Given all the trouble that SSPX Bishop Richard Williamson has caused his fellow traditional Roman Catholics and the Pope this year, I suppose monarchists should be grateful that he has suddenly decided to distance himself from us. Nevertheless, given the traditionally strong association between the SSPX and French royalism, it is surprising to learn that Bishop Williamson has "never felt entirely comfortable around monarchists." It seems to me that in declaring that kings are "insufficient," the bishop is jousting with straw men; I am not aware of any monarchist claiming that the restoration of kings per se would instantly solve all our problems.
It is all very well, and hardly inappropriate for a bishop, to emphasize humanity's need for the "King of Kings," but that very title implies that there ought to be earthly kings under Him, and the bishop ignores the fact that even if everyone were to embrace the Roman Catholic faith, the question of what sort of temporal government is best would still be a pertinent one! Bishop Williamson is missing the point: no one denies that "kings alone are not enough"--as if any monarchy could exist without a complex patchwork of factors that certainly includes religion. But that doesn't mean that the revolutionary destructions--which he himself admits were "ghastly"--of ancient Christian monarchies such as those of France and Russia are not in themselves evils that must be remedied if the Christian world is to have any hope of genuine rebirth. Temporal Kings and Queens are not sufficient, but they are necessary; necessary in their embodiment of Tradition and Continuity, concepts which are integral to any authentically Christian worldview. Saying that because monarchy per se is not the only thing we need, there is no point in being a monarchist, is as absurd as saying that because one needs other ingredients besides sugar to bake cookies, there is no point in buying sugar if one wishes to bake cookies. Yes, Europeans need more than just the restoration of their monarchies, but that doesn't mean it wouldn't be a good start!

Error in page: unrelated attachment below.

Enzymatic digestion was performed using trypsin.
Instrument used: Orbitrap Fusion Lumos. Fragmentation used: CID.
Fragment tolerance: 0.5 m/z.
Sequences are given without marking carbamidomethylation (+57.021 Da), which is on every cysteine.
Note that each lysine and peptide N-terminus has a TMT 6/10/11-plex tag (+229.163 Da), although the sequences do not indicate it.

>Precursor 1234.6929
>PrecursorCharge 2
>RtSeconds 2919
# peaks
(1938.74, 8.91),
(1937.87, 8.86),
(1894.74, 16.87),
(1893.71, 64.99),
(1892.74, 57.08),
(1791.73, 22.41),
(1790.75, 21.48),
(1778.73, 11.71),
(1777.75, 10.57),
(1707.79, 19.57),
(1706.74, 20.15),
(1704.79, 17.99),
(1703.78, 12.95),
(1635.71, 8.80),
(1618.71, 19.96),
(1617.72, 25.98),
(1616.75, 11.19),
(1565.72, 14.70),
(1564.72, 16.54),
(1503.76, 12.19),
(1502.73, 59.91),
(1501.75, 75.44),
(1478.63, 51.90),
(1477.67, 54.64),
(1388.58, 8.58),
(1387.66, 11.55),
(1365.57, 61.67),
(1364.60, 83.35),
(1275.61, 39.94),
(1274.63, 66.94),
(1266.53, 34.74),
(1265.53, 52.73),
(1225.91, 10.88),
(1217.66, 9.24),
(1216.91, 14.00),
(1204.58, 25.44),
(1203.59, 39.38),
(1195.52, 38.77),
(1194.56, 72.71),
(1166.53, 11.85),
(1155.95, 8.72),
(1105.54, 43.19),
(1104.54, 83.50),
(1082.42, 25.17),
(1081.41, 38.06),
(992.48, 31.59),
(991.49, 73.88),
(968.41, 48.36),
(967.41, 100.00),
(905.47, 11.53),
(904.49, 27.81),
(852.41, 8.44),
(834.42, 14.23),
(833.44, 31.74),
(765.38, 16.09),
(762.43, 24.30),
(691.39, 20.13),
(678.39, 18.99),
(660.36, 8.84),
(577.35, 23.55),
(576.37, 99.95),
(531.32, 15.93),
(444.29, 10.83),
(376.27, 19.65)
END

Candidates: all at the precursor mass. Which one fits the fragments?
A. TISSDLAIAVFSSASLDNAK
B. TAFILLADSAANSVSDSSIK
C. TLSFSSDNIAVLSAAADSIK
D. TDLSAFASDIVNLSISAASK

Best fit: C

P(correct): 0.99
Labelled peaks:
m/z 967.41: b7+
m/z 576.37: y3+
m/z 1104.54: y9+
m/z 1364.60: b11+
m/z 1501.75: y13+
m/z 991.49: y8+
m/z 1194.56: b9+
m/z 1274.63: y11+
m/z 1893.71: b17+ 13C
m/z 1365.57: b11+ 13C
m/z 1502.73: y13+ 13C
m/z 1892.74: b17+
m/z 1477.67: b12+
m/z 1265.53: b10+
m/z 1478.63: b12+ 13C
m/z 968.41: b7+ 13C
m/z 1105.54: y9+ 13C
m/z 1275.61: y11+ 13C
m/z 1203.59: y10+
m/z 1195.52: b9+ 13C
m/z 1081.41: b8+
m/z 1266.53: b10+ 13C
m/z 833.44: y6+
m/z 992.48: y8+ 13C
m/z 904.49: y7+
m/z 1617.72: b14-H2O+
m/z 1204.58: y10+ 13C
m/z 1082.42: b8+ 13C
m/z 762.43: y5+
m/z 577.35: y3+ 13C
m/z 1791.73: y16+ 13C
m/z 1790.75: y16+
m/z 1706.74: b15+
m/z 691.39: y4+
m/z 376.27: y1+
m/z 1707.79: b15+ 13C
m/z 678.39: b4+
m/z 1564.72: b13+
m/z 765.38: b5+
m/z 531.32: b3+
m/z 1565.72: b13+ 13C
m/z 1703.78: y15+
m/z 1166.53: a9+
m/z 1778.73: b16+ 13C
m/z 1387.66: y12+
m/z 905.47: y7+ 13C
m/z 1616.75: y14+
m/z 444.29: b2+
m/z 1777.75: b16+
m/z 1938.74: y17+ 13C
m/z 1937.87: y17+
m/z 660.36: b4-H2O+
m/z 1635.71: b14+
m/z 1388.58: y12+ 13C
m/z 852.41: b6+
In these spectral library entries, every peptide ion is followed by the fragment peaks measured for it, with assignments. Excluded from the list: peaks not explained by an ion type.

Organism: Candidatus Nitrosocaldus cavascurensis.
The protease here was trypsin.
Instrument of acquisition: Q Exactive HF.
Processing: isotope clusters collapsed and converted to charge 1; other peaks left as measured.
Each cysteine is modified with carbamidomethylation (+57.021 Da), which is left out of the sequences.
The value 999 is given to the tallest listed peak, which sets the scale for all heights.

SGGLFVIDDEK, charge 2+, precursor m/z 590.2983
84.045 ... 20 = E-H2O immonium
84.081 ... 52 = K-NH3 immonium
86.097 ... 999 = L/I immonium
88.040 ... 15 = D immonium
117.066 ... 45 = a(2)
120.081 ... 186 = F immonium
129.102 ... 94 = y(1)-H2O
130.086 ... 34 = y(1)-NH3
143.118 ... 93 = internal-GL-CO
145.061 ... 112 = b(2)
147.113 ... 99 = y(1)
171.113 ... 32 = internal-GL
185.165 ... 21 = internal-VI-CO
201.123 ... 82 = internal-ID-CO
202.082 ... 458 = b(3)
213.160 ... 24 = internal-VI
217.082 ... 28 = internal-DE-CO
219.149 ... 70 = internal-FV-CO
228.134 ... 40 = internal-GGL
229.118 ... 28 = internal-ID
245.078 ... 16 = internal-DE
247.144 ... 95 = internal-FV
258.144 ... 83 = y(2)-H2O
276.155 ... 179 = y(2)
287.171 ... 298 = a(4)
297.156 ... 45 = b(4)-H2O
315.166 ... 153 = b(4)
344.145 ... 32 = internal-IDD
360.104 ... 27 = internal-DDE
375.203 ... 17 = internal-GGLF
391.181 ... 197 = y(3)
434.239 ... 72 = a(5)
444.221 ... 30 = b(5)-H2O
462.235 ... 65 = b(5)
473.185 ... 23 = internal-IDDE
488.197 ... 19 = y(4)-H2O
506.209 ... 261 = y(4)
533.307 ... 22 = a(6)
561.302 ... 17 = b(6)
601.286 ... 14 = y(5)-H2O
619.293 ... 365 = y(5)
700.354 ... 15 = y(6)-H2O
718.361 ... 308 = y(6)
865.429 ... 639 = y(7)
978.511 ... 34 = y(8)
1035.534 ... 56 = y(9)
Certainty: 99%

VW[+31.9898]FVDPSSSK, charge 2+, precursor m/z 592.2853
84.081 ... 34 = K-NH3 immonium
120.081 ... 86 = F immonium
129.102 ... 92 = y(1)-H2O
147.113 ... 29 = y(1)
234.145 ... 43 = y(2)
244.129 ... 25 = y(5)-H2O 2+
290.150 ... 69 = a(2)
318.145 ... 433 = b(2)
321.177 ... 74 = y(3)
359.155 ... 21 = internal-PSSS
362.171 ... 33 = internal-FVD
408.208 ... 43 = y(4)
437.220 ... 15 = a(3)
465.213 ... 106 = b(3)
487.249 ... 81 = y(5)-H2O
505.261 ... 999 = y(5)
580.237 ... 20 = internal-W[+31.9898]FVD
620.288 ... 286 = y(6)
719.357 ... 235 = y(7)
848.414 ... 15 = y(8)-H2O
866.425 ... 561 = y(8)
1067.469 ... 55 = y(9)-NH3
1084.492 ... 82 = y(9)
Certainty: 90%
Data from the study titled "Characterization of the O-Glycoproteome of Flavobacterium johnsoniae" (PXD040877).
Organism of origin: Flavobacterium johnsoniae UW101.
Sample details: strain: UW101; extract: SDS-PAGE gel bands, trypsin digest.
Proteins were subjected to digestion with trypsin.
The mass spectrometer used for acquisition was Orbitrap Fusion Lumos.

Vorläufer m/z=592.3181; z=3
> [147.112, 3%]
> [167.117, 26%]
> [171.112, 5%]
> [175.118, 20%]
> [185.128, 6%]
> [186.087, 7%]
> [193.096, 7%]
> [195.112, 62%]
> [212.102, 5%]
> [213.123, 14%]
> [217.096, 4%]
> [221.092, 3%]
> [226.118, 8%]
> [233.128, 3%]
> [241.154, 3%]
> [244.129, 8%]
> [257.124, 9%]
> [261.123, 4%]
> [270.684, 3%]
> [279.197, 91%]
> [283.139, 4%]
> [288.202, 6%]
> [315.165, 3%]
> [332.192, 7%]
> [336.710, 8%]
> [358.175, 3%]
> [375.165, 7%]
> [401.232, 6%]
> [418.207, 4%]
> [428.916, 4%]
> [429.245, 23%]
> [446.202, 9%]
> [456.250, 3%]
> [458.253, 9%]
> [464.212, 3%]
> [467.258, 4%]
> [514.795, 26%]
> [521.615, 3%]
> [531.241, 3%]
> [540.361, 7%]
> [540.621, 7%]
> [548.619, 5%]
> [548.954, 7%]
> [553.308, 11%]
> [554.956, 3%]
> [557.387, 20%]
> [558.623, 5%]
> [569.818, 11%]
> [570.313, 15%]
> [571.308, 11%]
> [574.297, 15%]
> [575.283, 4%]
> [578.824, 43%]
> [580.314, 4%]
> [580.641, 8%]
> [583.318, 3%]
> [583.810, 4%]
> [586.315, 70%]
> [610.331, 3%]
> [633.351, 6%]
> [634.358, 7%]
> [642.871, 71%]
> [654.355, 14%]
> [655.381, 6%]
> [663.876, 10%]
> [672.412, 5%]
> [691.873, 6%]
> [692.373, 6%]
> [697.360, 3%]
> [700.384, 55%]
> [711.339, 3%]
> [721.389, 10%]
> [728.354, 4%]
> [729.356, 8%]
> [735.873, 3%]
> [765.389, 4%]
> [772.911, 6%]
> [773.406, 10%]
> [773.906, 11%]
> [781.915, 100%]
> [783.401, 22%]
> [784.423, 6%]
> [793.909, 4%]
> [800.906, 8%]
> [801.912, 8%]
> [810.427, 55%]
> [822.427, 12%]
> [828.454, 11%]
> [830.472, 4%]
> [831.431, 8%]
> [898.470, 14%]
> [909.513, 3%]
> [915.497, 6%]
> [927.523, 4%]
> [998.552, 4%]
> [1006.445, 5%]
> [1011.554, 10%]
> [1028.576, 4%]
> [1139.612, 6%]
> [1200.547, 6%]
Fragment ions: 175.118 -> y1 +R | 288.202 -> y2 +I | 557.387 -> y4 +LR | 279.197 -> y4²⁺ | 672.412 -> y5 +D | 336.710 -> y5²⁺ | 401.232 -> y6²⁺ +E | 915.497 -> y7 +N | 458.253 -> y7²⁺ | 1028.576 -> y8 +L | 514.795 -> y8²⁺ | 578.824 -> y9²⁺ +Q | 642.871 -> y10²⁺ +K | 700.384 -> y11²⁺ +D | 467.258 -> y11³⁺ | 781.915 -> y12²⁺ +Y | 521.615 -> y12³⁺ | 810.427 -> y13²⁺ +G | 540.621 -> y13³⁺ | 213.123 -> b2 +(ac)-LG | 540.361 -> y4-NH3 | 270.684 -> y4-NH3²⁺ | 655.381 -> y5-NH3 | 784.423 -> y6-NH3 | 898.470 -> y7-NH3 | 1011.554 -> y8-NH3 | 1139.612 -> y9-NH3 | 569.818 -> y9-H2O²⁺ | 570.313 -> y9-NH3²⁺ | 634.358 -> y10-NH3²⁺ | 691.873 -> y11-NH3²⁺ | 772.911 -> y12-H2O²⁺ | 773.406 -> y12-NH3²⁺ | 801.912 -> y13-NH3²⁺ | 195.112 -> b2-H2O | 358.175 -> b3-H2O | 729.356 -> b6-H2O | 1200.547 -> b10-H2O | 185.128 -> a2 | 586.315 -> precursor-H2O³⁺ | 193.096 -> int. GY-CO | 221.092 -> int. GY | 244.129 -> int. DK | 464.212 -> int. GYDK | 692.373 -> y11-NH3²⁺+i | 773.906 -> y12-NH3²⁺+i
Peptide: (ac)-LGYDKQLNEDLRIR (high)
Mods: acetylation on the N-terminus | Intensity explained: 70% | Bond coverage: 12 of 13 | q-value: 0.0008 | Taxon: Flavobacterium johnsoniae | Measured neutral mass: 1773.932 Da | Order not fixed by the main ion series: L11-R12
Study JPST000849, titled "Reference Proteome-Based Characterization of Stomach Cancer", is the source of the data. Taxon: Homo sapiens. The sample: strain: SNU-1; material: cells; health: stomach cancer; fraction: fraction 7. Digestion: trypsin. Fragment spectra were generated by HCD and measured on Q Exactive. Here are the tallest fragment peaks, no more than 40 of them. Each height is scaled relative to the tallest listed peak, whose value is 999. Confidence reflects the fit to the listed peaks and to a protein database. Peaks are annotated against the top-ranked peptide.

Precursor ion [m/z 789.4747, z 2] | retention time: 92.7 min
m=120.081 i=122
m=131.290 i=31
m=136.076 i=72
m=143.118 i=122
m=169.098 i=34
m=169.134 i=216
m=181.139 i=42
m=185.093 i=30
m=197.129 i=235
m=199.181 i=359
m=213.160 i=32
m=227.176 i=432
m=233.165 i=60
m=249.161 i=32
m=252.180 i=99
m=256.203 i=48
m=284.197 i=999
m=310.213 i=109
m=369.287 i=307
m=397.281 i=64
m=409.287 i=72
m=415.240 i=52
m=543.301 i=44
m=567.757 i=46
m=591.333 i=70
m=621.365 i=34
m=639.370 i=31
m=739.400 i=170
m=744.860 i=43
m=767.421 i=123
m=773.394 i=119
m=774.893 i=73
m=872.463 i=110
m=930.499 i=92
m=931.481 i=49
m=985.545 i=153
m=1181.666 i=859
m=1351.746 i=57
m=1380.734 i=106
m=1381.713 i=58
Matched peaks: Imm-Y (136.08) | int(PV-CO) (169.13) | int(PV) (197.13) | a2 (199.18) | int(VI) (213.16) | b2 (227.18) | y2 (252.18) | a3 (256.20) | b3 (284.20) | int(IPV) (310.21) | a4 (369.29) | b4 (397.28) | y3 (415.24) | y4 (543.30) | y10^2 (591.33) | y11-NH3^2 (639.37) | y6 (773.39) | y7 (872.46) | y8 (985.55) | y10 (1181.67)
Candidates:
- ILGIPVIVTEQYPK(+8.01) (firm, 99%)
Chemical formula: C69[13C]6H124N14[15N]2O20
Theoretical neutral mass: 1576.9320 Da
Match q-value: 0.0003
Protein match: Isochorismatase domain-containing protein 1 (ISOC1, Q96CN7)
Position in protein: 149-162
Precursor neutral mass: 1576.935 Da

If Bishop Williamson is not a monarchist, but also opposes the contemporary democratic political order, then one naturally wonders what sort of government he would support. Roman Catholicism, like my own tradition of Anglicanism but unlike the more extreme forms of Protestantism (not to mention Islam), does not demand "theocracy;" the Church has always taught that there is a legitimate need for a political sphere distinct from (though ideally allied to) the Church. Faith in the "King of Kings" may be enough for salvation, but it is not a specific blueprint for civil society as long as we're alive on this planet.
Traditionalists of Bishop Williamson's ilk often seem like they would prefer some sort of conservative Catholic dictatorship, of the sort likely to be called "clerical fascist" by its enemies. Not only do I as an Anglican monarchist find that model profoundly unappealing, but it seems to me that if they reject traditional monarchy in favor of "Catholic strongman" authoritarianism, right-wing Roman Catholics--for all their alleged conservatism--are ironically reflecting the essentially modernist mentality that they have the right to judge and to a certain extent choose (though perhaps by bullets rather than ballots) their head of state. Rejecting hereditary monarchy because it cannot guarantee (as if any system could) that every ruler will be a devout Catholic, they embrace key errors of the very modernists they claim to detest: that we are now in a "new era" for which "new solutions" must be found, that "you cannot turn back the clock," and that any insistence that older political forms remain valid and valuable is nothing more than a "nostalgia trip," a "distraction."